In conjunction with the release of her book Love Letters To Writers, Andi Cumbo-Floyd encouraged writers to compose a letter to their writer selves. This is my offering.
Do you remember how you used to fill notebooks with the stories that filled your head? How your mind came alive when you read words–yours and others’–on the page? You would shove those notebooks in the hands of anyone who happened to be within five feet of you and stand nearby, waiting for their comments, looking for someone to tell you that what you had written was good.
You’re still doing that, aren’t you? Pouring out what’s inside of you into a space for others to see, sitting back, waiting for their approval.
Can I make a bold statement? You don’t need it. The approval. Not really. Not where it counts. Because this writing thing is not simply a thing that you do. It is who you are. And who you are needs no stamp of approval from anyone else. You already bear the Divine Image. That you might bear it differently than others doesn’t make it any less worthwhile.
Do you remember how the writing part of you shifted when you aligned your life with its Maker? It is like what happens when the chain falls off your bicycle–you still have a bike but you can’t really go anywhere until you put the chain back on the chain ring. Then, the places you can go! You pushed that bicycle along for years, wanting to toss it aside for a more reliable ride. But then something happened and everything clicked into place. Your bicycle–your writing–began to operate as it was meant to, and it took you on a journey and you’ve never really stopped.
Sure, sometimes the bicycle needs a tune-up. And there have been times it has taken a bit of a beating and needed time to be repaired. Sometimes you fall and you just can’t get back on right away.
All of those things are completely normal parts of the journey. What matters most is that you don’t get rid of it–the writing. You couldn’t if you tried.
While it might seem that some people are enthusiastic about writing or think of it as a hobby, what I see in you goes deeper than that. Writing is buried so deep in the core of who you are that it is both essential to your very being and almost hidden from view. Where do you end and where does writing begin? It is a futile question. Stop asking. Embrace the truth: you and writing are soul mates. Inseparable.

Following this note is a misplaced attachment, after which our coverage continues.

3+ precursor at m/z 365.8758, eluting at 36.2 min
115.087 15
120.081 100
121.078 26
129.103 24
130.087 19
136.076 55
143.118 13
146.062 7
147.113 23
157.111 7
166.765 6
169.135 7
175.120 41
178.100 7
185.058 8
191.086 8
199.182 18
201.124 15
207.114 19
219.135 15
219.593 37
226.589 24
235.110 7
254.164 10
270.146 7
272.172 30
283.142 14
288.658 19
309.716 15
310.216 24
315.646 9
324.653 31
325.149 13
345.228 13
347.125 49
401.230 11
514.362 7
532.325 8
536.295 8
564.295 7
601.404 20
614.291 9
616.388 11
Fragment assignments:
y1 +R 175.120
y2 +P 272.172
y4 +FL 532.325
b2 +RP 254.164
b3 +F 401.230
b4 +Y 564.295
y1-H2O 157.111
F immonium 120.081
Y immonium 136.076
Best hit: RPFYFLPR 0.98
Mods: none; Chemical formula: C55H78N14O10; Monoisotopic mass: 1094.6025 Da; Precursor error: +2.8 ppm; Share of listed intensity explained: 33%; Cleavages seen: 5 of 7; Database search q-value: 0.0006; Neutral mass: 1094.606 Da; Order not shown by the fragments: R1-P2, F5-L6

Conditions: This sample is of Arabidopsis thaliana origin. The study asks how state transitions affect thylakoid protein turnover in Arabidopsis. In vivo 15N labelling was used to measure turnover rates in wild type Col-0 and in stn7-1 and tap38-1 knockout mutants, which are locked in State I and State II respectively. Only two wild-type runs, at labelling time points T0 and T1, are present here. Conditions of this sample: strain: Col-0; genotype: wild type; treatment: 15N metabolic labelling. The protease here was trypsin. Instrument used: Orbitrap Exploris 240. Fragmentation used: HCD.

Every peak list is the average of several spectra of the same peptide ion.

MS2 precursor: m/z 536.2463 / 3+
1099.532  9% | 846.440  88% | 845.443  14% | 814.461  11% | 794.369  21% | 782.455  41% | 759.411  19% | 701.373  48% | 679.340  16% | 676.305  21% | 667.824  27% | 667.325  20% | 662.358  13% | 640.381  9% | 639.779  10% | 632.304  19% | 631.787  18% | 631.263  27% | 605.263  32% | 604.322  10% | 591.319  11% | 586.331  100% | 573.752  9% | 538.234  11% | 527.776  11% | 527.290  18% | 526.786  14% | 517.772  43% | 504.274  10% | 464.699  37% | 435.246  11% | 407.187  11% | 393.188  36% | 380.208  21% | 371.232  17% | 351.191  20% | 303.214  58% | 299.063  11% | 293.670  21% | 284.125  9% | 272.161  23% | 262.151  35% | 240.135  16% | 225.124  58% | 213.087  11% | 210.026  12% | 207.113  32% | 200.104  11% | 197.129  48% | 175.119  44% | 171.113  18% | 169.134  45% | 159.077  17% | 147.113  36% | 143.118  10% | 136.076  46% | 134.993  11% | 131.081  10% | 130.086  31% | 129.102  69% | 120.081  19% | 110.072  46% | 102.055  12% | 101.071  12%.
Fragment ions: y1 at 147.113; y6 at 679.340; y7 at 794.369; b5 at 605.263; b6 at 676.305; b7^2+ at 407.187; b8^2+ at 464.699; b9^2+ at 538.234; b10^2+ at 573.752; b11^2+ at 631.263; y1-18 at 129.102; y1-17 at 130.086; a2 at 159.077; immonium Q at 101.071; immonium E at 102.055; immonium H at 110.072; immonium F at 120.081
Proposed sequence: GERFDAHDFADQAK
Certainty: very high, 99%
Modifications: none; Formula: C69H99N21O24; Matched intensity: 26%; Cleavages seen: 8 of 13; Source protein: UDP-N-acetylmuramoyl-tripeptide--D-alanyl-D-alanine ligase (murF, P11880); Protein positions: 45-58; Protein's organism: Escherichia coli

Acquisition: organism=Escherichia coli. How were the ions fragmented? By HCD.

You don’t always love it, and that’s okay. You don’t always love you, and that’s okay, too.
Sometimes you just need someone else to say what you can’t. Let me say it for you:
You are a writer. I suspect you always have been.
You have a gift. You don’t want to hear this because you think it sounds arrogant, but it is what you were given. Accept it. Receive it. Show it to the world and tell them Who gave it to you.
Your words are important. Hold on to the times when people tell you they have been affected by your words. And consider that for every person who tells you what your work meant to them, there are at least as many who have never told you that.
Your work has value. Even when you aren’t getting paid. Maybe even more so when you aren’t getting paid. You’ve heard others say that the writing is its own reward. Believe it.
You are not a mistake. I know there are days when you’d rather be anything else. You want the kind of regularity and security any other profession seems to offer. You doubt your calling even as it calls to you daily. Remember, you are a unique creation. Not everyone lives with a world of stories in their head. You do, and there is a reason for it.
These words won’t banish all the doubts or make you completely comfortable with who you are as a writer. But I hope they give you something to come back to when you have the kind of days that make you want to give it all up. (And maybe on the days when you have some measure of success. Come back, then, too.)
This writing life is hard, I know. But you don’t have to be hard on yourself.
Go easy, dear one. Be gentle with yourself. And don’t be afraid of what is new or next or different.
You are loved. Just as you are.